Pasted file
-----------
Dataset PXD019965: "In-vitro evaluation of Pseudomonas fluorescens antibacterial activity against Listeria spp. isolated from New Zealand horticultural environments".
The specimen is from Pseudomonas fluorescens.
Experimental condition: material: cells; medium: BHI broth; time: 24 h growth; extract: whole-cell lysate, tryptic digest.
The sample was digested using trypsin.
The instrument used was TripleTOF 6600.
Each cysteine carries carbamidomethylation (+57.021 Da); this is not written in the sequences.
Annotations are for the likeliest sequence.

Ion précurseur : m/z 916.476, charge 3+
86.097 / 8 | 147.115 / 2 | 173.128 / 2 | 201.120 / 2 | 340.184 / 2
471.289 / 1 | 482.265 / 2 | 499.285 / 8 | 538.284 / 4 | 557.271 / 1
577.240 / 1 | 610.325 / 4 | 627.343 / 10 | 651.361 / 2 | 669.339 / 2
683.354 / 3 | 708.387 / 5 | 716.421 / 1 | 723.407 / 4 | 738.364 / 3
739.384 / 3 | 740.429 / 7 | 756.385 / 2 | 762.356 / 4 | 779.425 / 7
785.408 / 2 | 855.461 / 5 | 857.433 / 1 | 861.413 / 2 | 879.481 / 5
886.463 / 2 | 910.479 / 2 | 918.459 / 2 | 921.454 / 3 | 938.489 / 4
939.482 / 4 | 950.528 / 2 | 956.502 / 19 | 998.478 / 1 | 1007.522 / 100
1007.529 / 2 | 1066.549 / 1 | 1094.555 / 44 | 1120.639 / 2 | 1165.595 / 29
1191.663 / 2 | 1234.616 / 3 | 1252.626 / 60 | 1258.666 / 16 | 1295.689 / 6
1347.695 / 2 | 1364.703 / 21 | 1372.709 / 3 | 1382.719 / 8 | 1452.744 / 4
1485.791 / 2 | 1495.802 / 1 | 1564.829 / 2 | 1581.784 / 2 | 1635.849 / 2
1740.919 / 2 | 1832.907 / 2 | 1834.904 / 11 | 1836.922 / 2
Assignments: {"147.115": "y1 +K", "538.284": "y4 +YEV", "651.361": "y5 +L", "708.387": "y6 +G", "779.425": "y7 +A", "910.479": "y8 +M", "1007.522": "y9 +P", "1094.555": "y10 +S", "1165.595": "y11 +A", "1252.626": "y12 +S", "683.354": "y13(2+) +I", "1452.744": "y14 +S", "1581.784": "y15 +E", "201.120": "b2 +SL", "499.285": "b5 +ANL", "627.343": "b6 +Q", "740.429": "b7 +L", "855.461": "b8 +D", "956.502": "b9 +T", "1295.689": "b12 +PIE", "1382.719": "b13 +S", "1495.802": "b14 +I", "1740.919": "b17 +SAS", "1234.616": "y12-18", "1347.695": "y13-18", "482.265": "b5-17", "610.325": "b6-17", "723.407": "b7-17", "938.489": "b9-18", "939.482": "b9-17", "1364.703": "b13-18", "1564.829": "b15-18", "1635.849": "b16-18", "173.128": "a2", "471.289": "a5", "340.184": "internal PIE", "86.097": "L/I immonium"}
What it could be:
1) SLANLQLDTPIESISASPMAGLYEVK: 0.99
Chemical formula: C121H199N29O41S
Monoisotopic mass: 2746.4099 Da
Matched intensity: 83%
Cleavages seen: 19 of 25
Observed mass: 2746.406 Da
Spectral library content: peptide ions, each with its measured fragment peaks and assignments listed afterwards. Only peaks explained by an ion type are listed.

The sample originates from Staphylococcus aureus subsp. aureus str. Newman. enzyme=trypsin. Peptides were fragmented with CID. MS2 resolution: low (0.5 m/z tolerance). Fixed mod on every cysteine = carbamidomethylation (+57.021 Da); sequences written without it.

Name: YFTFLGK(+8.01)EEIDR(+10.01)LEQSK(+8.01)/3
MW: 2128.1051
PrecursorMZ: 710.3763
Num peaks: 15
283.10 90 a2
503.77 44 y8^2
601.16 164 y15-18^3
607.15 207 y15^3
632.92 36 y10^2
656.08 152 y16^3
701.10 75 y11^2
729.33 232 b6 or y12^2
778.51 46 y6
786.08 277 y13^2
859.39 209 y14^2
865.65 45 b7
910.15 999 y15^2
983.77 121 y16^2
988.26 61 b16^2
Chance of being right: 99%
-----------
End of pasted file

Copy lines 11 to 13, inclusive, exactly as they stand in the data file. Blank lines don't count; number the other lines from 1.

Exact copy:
577.240 / 1 | 610.325 / 4 | 627.343 / 10 | 651.361 / 2 | 669.339 / 2
683.354 / 3 | 708.387 / 5 | 716.421 / 1 | 723.407 / 4 | 738.364 / 3
739.384 / 3 | 740.429 / 7 | 756.385 / 2 | 762.356 / 4 | 779.425 / 7